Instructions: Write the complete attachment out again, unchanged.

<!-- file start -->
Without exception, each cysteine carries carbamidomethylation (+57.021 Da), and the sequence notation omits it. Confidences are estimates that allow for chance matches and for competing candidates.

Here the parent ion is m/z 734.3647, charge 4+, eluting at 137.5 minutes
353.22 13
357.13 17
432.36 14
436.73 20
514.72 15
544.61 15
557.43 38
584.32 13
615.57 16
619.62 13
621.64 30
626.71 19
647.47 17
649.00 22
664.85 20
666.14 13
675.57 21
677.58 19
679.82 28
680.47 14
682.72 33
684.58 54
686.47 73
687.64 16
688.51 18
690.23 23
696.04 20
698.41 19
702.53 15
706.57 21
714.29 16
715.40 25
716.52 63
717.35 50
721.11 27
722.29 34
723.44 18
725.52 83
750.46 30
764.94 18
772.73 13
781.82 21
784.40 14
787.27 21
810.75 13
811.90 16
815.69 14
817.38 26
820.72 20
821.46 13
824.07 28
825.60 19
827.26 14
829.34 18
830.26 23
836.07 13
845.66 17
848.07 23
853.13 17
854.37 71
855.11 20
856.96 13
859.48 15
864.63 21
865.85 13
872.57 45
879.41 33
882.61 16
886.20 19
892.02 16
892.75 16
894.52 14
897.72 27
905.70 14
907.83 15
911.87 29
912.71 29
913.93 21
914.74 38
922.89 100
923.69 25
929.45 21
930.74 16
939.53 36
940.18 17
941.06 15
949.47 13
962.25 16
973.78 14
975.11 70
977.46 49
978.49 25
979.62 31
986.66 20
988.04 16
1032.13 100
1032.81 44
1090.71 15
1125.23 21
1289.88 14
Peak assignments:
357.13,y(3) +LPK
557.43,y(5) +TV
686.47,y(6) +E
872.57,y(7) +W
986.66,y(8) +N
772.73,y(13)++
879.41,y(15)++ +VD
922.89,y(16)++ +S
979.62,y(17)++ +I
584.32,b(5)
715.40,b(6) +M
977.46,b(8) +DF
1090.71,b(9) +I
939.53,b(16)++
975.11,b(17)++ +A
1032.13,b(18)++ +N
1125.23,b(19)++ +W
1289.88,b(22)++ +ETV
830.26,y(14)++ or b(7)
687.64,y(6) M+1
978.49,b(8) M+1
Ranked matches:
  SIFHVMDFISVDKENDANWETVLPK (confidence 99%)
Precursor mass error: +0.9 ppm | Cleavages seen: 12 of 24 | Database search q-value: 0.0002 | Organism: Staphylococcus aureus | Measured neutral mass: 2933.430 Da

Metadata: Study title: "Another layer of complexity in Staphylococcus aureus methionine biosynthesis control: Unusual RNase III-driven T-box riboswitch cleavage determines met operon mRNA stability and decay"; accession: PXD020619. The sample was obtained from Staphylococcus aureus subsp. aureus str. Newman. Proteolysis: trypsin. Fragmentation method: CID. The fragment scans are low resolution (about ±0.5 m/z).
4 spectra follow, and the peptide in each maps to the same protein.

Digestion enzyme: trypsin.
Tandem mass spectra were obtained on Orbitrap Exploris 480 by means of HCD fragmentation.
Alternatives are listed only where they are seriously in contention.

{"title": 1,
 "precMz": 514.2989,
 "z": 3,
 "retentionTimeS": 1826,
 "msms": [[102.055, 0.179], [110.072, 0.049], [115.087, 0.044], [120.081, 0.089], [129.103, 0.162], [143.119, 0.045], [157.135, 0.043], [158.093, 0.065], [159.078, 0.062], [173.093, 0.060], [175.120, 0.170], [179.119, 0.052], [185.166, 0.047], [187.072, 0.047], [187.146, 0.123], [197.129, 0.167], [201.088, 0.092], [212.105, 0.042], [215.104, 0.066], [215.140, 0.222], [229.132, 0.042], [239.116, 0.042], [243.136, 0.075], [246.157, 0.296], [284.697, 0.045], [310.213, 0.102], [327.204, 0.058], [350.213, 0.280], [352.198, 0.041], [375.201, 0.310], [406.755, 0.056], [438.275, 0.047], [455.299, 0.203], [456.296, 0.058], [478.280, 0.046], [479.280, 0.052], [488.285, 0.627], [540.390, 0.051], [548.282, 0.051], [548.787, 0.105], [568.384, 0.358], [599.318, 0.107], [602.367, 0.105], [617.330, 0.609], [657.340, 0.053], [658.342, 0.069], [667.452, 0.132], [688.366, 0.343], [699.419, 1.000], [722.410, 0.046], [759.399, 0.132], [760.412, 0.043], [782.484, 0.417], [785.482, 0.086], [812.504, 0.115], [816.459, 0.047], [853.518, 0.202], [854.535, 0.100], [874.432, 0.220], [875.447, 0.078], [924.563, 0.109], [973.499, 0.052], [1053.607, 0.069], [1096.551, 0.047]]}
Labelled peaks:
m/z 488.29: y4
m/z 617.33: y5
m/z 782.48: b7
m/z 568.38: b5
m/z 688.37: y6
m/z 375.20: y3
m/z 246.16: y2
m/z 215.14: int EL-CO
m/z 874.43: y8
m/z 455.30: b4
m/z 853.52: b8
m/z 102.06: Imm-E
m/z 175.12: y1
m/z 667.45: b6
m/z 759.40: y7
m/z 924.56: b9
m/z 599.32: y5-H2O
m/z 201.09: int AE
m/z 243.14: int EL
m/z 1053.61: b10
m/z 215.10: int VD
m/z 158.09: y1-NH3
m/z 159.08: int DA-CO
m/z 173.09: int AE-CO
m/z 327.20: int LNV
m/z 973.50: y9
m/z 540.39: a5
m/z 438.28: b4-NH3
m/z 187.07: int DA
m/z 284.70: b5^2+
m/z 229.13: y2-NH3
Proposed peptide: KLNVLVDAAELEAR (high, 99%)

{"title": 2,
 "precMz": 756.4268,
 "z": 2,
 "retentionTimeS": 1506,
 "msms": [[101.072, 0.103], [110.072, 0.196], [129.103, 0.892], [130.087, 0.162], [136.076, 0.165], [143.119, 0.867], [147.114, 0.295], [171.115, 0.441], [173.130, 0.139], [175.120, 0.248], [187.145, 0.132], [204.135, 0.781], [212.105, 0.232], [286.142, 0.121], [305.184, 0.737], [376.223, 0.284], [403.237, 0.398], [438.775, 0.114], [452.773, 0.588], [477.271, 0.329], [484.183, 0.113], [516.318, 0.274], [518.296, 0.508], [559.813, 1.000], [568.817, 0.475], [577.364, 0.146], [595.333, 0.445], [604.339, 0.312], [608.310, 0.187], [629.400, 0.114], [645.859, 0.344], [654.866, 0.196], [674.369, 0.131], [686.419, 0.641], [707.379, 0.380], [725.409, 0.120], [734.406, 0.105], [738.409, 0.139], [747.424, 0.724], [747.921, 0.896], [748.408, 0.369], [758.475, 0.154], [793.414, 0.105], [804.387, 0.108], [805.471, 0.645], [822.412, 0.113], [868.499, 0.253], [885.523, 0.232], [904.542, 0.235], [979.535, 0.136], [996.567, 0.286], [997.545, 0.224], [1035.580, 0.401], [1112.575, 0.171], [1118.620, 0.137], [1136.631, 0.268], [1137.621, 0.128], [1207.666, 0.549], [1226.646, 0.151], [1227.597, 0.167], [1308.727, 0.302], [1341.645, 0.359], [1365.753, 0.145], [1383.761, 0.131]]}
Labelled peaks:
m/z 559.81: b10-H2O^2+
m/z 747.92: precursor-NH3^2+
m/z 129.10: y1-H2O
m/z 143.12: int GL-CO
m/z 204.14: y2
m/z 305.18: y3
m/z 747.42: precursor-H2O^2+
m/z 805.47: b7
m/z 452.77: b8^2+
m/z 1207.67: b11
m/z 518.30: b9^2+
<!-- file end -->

Without exception, each cysteine carries carbamidomethylation (+57.021 Da), and the sequence notation omits it. Confidences are estimates that allow for chance matches and for competing candidates.

Here the parent ion is m/z 734.3647, charge 4+, eluting at 137.5 minutes
353.22 13
357.13 17
432.36 14
436.73 20
514.72 15
544.61 15
557.43 38
584.32 13
615.57 16
619.62 13
621.64 30
626.71 19
647.47 17
649.00 22
664.85 20
666.14 13
675.57 21
677.58 19
679.82 28
680.47 14
682.72 33
684.58 54
686.47 73
687.64 16
688.51 18
690.23 23
696.04 20
698.41 19
702.53 15
706.57 21
714.29 16
715.40 25
716.52 63
717.35 50
721.11 27
722.29 34
723.44 18
725.52 83
750.46 30
764.94 18
772.73 13
781.82 21
784.40 14
787.27 21
810.75 13
811.90 16
815.69 14
817.38 26
820.72 20
821.46 13
824.07 28
825.60 19
827.26 14
829.34 18
830.26 23
836.07 13
845.66 17
848.07 23
853.13 17
854.37 71
855.11 20
856.96 13
859.48 15
864.63 21
865.85 13
872.57 45
879.41 33
882.61 16
886.20 19
892.02 16
892.75 16
894.52 14
897.72 27
905.70 14
907.83 15
911.87 29
912.71 29
913.93 21
914.74 38
922.89 100
923.69 25
929.45 21
930.74 16
939.53 36
940.18 17
941.06 15
949.47 13
962.25 16
973.78 14
975.11 70
977.46 49
978.49 25
979.62 31
986.66 20
988.04 16
1032.13 100
1032.81 44
1090.71 15
1125.23 21
1289.88 14
Peak assignments:
357.13,y(3) +LPK
557.43,y(5) +TV
686.47,y(6) +E
872.57,y(7) +W
986.66,y(8) +N
772.73,y(13)++
879.41,y(15)++ +VD
922.89,y(16)++ +S
979.62,y(17)++ +I
584.32,b(5)
715.40,b(6) +M
977.46,b(8) +DF
1090.71,b(9) +I
939.53,b(16)++
975.11,b(17)++ +A
1032.13,b(18)++ +N
1125.23,b(19)++ +W
1289.88,b(22)++ +ETV
830.26,y(14)++ or b(7)
687.64,y(6) M+1
978.49,b(8) M+1
Ranked matches:
  SIFHVMDFISVDKENDANWETVLPK (confidence 99%)
Precursor mass error: +0.9 ppm | Cleavages seen: 12 of 24 | Database search q-value: 0.0002 | Organism: Staphylococcus aureus | Measured neutral mass: 2933.430 Da

Metadata: Study title: "Another layer of complexity in Staphylococcus aureus methionine biosynthesis control: Unusual RNase III-driven T-box riboswitch cleavage determines met operon mRNA stability and decay"; accession: PXD020619. The sample was obtained from Staphylococcus aureus subsp. aureus str. Newman. Proteolysis: trypsin. Fragmentation method: CID. The fragment scans are low resolution (about ±0.5 m/z).
4 spectra follow, and the peptide in each maps to the same protein.

Digestion enzyme: trypsin.
Tandem mass spectra were obtained on Orbitrap Exploris 480 by means of HCD fragmentation.
Alternatives are listed only where they are seriously in contention.

{"title": 1,
 "precMz": 514.2989,
 "z": 3,
 "retentionTimeS": 1826,
 "msms": [[102.055, 0.179], [110.072, 0.049], [115.087, 0.044], [120.081, 0.089], [129.103, 0.162], [143.119, 0.045], [157.135, 0.043], [158.093, 0.065], [159.078, 0.062], [173.093, 0.060], [175.120, 0.170], [179.119, 0.052], [185.166, 0.047], [187.072, 0.047], [187.146, 0.123], [197.129, 0.167], [201.088, 0.092], [212.105, 0.042], [215.104, 0.066], [215.140, 0.222], [229.132, 0.042], [239.116, 0.042], [243.136, 0.075], [246.157, 0.296], [284.697, 0.045], [310.213, 0.102], [327.204, 0.058], [350.213, 0.280], [352.198, 0.041], [375.201, 0.310], [406.755, 0.056], [438.275, 0.047], [455.299, 0.203], [456.296, 0.058], [478.280, 0.046], [479.280, 0.052], [488.285, 0.627], [540.390, 0.051], [548.282, 0.051], [548.787, 0.105], [568.384, 0.358], [599.318, 0.107], [602.367, 0.105], [617.330, 0.609], [657.340, 0.053], [658.342, 0.069], [667.452, 0.132], [688.366, 0.343], [699.419, 1.000], [722.410, 0.046], [759.399, 0.132], [760.412, 0.043], [782.484, 0.417], [785.482, 0.086], [812.504, 0.115], [816.459, 0.047], [853.518, 0.202], [854.535, 0.100], [874.432, 0.220], [875.447, 0.078], [924.563, 0.109], [973.499, 0.052], [1053.607, 0.069], [1096.551, 0.047]]}
Labelled peaks:
m/z 488.29: y4
m/z 617.33: y5
m/z 782.48: b7
m/z 568.38: b5
m/z 688.37: y6
m/z 375.20: y3
m/z 246.16: y2
m/z 215.14: int EL-CO
m/z 874.43: y8
m/z 455.30: b4
m/z 853.52: b8
m/z 102.06: Imm-E
m/z 175.12: y1
m/z 667.45: b6
m/z 759.40: y7
m/z 924.56: b9
m/z 599.32: y5-H2O
m/z 201.09: int AE
m/z 243.14: int EL
m/z 1053.61: b10
m/z 215.10: int VD
m/z 158.09: y1-NH3
m/z 159.08: int DA-CO
m/z 173.09: int AE-CO
m/z 327.20: int LNV
m/z 973.50: y9
m/z 540.39: a5
m/z 438.28: b4-NH3
m/z 187.07: int DA
m/z 284.70: b5^2+
m/z 229.13: y2-NH3
Proposed peptide: KLNVLVDAAELEAR (high, 99%)

{"title": 2,
 "precMz": 756.4268,
 "z": 2,
 "retentionTimeS": 1506,
 "msms": [[101.072, 0.103], [110.072, 0.196], [129.103, 0.892], [130.087, 0.162], [136.076, 0.165], [143.119, 0.867], [147.114, 0.295], [171.115, 0.441], [173.130, 0.139], [175.120, 0.248], [187.145, 0.132], [204.135, 0.781], [212.105, 0.232], [286.142, 0.121], [305.184, 0.737], [376.223, 0.284], [403.237, 0.398], [438.775, 0.114], [452.773, 0.588], [477.271, 0.329], [484.183, 0.113], [516.318, 0.274], [518.296, 0.508], [559.813, 1.000], [568.817, 0.475], [577.364, 0.146], [595.333, 0.445], [604.339, 0.312], [608.310, 0.187], [629.400, 0.114], [645.859, 0.344], [654.866, 0.196], [674.369, 0.131], [686.419, 0.641], [707.379, 0.380], [725.409, 0.120], [734.406, 0.105], [738.409, 0.139], [747.424, 0.724], [747.921, 0.896], [748.408, 0.369], [758.475, 0.154], [793.414, 0.105], [804.387, 0.108], [805.471, 0.645], [822.412, 0.113], [868.499, 0.253], [885.523, 0.232], [904.542, 0.235], [979.535, 0.136], [996.567, 0.286], [997.545, 0.224], [1035.580, 0.401], [1112.575, 0.171], [1118.620, 0.137], [1136.631, 0.268], [1137.621, 0.128], [1207.666, 0.549], [1226.646, 0.151], [1227.597, 0.167], [1308.727, 0.302], [1341.645, 0.359], [1365.753, 0.145], [1383.761, 0.131]]}
Labelled peaks:
m/z 559.81: b10-H2O^2+
m/z 747.92: precursor-NH3^2+
m/z 129.10: y1-H2O
m/z 143.12: int GL-CO
m/z 204.14: y2
m/z 305.18: y3
m/z 747.42: precursor-H2O^2+
m/z 805.47: b7
m/z 452.77: b8^2+
m/z 1207.67: b11
m/z 518.30: b9^2+